The automotive industry designs, develops, manufactures, markets, and sells the world’s motor vehicles. In 2007, more than 73 million motor vehicles, including cars and commercial vehicles were produced worldwide.
In 2007, a total of 71.9 million new automobiles were sold worldwide: 22.9 million in Europe, 21.4 million in Asia-Pacific, 19.4 million in USA and Canada, 4.4 million in Latin America, 2.4 million in the Middle East and 1.4 million in Africa. The markets in North America and Japan were stagnant, while those in South America and Asia grew strongly. Of the major markets, Russia, Brazil, India and China saw the most rapid growth.
About 250 million vehicles are in the United States. Around the world, there were about 806 million cars and light trucks on the road in 2007; they burn over 260 billion gallons of gasoline and diesel fuel yearly. The numbers are increasing rapidly, especially in China and India. Urban transport systems based around the car have proved unsustainable, consuming excessive energy, affecting the health of populations, and delivering a declining level of service despite increasing investments. Many of these negative impacts fall disproportionately on those social groups who are also least likely to own and drive cars. The sustainable transport movement focuses on solutions to these problems.
In 2008, with rapidly rising oil prices, industries such as the automotive industry, are experiencing a combination of pricing pressures from raw material costs and changes in consumer buying habits. The industry is also facing increasing external competition from the public transport sector, as consumers re-evaluate their private vehicle usage. Roughly half of the US’s fifty one light vehicle plants are projected to permanently close in the coming years with the loss of another 200,000 jobs in the sector, on top of the 560,000 jobs lost this decade.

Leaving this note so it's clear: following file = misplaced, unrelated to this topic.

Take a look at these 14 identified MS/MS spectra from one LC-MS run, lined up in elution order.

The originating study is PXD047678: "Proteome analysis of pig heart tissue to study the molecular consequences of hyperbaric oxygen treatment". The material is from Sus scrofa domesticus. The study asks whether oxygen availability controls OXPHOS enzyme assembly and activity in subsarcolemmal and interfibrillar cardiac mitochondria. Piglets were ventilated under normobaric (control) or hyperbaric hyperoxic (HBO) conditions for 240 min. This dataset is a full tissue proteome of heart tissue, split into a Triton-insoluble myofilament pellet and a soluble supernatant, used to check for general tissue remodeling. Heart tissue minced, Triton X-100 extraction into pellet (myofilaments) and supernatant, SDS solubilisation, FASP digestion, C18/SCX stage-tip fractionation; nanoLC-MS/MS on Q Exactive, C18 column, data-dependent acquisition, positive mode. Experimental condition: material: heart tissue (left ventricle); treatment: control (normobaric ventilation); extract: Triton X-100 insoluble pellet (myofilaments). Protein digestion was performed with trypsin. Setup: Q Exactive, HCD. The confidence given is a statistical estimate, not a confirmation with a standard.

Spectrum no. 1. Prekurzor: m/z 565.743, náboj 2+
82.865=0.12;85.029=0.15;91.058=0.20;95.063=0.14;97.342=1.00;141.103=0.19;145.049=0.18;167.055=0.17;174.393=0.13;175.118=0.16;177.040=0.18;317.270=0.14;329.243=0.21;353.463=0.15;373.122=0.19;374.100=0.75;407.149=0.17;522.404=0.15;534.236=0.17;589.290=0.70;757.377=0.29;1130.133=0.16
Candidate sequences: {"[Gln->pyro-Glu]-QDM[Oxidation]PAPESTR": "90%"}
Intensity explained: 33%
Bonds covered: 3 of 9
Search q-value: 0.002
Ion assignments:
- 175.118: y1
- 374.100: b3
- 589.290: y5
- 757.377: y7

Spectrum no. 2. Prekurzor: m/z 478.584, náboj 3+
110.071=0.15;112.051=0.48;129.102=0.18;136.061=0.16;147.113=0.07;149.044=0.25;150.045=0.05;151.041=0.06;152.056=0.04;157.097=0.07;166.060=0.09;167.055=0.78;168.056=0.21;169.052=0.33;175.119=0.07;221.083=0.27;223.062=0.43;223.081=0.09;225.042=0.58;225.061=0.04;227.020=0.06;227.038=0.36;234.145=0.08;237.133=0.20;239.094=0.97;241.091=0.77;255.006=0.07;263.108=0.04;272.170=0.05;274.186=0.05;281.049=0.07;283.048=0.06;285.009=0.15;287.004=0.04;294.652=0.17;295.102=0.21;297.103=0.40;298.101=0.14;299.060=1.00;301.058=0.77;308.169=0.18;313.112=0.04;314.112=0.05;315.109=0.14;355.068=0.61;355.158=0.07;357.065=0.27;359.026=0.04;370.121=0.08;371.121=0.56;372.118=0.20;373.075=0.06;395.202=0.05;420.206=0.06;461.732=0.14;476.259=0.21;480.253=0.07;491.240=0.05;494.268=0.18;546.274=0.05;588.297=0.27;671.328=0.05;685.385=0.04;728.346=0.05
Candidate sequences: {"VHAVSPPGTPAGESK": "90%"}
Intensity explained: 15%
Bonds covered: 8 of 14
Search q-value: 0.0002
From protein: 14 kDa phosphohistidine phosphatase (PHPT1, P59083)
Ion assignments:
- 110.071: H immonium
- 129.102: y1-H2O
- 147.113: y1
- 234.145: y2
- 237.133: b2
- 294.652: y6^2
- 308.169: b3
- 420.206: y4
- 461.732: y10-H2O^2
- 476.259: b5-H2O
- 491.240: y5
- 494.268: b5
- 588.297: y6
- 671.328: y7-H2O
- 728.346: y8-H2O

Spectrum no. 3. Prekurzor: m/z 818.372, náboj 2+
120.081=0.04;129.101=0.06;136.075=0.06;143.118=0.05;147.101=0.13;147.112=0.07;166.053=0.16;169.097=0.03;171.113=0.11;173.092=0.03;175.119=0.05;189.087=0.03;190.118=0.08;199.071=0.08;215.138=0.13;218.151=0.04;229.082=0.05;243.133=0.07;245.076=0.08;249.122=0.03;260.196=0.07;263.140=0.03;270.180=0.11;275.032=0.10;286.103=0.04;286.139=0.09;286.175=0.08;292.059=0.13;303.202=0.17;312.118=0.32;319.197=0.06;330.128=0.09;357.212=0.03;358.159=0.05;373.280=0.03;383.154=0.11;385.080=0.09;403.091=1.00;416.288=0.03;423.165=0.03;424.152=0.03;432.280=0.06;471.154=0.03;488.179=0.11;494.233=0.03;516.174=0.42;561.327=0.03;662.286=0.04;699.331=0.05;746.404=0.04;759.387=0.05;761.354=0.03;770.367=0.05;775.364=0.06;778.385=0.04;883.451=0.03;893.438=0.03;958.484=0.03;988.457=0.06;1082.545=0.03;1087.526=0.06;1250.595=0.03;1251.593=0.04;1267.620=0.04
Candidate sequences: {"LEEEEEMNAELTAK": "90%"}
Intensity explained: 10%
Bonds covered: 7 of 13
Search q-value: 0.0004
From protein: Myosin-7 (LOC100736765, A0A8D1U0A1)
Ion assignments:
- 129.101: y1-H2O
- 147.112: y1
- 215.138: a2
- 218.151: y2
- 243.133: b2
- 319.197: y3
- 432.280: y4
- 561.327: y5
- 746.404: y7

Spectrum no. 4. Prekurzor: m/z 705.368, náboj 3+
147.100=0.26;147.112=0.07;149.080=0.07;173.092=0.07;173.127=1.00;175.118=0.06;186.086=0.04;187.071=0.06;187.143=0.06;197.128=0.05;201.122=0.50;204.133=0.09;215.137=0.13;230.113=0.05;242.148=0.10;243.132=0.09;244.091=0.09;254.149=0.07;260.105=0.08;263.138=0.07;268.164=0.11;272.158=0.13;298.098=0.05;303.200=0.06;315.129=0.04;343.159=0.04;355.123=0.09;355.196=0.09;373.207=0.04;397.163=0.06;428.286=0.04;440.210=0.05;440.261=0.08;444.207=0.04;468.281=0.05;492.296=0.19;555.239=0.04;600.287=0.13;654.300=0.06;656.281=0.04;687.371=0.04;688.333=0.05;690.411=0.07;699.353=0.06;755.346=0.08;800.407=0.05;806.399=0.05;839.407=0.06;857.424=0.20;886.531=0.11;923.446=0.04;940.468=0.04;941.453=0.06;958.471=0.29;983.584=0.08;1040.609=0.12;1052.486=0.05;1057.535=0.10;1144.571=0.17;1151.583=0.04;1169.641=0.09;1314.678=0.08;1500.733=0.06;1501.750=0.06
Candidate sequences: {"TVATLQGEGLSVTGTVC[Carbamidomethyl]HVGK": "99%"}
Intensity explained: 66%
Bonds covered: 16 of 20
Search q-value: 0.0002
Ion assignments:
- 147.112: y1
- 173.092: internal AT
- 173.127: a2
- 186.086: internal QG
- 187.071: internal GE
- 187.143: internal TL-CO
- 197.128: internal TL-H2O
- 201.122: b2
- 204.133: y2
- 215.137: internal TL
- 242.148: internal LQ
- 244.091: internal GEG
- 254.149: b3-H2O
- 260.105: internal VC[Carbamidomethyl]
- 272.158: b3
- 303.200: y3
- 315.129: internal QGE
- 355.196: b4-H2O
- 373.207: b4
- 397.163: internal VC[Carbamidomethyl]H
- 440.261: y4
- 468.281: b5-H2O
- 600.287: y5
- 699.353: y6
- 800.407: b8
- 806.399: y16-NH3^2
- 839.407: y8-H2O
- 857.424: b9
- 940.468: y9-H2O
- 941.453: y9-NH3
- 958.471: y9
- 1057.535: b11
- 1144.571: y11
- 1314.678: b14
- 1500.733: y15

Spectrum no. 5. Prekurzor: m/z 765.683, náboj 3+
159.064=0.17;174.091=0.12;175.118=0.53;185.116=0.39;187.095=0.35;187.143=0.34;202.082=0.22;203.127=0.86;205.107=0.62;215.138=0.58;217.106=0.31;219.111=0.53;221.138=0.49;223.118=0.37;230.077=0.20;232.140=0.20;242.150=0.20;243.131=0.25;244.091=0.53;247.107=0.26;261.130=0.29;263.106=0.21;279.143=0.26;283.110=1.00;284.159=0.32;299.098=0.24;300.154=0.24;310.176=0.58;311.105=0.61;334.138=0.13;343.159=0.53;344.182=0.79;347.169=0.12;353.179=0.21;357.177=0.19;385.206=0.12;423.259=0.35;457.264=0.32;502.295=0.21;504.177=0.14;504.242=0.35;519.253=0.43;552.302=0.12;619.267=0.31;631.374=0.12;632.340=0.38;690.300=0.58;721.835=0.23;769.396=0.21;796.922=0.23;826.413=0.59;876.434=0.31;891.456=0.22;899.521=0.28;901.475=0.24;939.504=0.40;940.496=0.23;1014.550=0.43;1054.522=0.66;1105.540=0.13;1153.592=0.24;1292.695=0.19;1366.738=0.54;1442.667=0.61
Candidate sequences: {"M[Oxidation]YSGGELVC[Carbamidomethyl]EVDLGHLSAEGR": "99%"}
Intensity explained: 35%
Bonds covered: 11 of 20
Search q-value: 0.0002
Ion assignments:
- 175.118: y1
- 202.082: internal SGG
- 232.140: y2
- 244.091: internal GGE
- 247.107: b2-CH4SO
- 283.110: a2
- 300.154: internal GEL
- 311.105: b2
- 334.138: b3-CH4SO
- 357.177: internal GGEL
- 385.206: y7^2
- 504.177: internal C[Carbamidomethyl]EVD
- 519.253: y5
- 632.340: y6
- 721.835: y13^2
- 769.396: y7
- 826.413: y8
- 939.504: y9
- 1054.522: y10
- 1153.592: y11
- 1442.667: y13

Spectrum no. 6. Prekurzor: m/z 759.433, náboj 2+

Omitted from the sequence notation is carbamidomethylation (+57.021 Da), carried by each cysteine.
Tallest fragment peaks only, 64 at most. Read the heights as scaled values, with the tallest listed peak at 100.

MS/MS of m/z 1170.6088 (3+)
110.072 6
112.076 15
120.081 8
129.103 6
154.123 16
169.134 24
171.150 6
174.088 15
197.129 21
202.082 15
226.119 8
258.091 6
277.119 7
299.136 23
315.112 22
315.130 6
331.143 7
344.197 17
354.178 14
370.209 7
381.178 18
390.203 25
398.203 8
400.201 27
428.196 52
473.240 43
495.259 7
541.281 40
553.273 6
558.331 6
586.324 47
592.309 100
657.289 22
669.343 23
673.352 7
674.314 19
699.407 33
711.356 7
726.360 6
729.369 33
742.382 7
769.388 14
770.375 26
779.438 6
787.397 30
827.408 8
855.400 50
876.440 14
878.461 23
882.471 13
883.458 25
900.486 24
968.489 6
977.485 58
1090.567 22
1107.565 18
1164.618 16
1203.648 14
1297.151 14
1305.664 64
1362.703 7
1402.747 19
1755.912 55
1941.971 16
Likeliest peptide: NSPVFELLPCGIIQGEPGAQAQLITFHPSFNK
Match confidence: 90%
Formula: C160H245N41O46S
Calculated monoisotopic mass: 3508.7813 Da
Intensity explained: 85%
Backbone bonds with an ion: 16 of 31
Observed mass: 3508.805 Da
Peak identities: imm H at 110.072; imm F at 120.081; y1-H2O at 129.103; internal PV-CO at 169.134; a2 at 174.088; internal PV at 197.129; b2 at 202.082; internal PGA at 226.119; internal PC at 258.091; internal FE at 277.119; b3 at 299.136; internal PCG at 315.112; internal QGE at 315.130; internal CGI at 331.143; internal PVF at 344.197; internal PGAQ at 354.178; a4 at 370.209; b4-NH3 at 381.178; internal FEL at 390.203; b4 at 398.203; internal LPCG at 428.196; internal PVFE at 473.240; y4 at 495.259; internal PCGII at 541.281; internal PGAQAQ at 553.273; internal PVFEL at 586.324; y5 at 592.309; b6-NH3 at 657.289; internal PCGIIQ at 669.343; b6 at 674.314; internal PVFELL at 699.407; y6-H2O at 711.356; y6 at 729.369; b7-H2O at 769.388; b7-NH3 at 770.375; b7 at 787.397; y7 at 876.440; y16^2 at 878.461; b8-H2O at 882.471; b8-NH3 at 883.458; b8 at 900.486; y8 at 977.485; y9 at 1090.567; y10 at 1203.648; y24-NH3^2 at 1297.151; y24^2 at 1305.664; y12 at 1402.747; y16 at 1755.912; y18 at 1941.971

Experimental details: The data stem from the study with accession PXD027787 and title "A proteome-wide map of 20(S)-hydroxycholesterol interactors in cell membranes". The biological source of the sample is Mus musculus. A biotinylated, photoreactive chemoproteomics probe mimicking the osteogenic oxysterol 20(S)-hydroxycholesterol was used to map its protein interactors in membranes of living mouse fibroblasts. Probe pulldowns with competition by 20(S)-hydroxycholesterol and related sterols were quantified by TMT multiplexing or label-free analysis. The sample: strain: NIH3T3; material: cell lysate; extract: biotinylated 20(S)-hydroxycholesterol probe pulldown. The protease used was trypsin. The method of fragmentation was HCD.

It is common for automobile manufacturers to hold stakes in other automobile manufacturers. These ownerships can be explored under the detail for the individual companies.
Notable current relationships include:
- Chrysler is currently engaged in negotiations with Fiat that would have Fiat take a 20% stake in Chrysler that would be increased to 35%; with the option of increasing its stake further.
- Daimler AG holds a 19.9% stake in Chrysler and a 40.0% stake in McLaren Group .
- Daimler AG holds a 20% stake in Eicher Motors , a 6.75% stake in Tata Motors and a 10.0% stake in KAMAZ .
- Dongfeng Motor Corporation is involved in joint ventures with several companies in China, including: PSA Peugeot Citroen of France, Honda, Nissan of Japan, Nissan Diesel (Volvo Group) of Japan, and Hyundai Kia of South Korea.
- Fiat S.p.A. holds a 85% stake in Ferrari.
- Ford holds a 13.4% stake in Mazda and an 8.3% share in Aston Martin.
- Geely Automobile holds a 23% stake in Manganese Bronze Holding, manufacturing the London taxi.
- General Motors and SAIC have two joint ventures in Shanghai General Motors and SAIC-GM-Wuling Automobile.
- General Motors still holds a 3% stake in Suzuki. GM is currently in the process of selling the 3% stake back to Suzuki. Suzuki is also partner with GM in GMDAT, CAMI, and GM Argentina.
- GM and Toyota have a joint venture in New United Motor Manufacturing, Inc, an automobile plant in Fremont, California.
- Porsche Automobil Holding SE announced on January 6, 2009 that it now owns 50.76% of Volkswagen, making the Volkswagen Group a subsidiary.
- The Renault-Nissan alliance involves two global companies linked by cross-shareholding, with Renault holding 44.3% of Nissan shares, and Nissan holding 15% of (non-voting) Renault shares.
- Renault holds 20.5% of the voting stakes in Volvo Group.
- Toyota holds a 51% controlling stake in Daihatsu, and 16.5% in Fuji Heavy Industries, parent company of Subaru.
- The Volkswagen Group holds a 37.73% stake in Scania (68.6% voting rights), and a 29% stake in MAN.
- Volkswagen Group and SAIC have a joint venture in Shanghai Volkswagen Automotive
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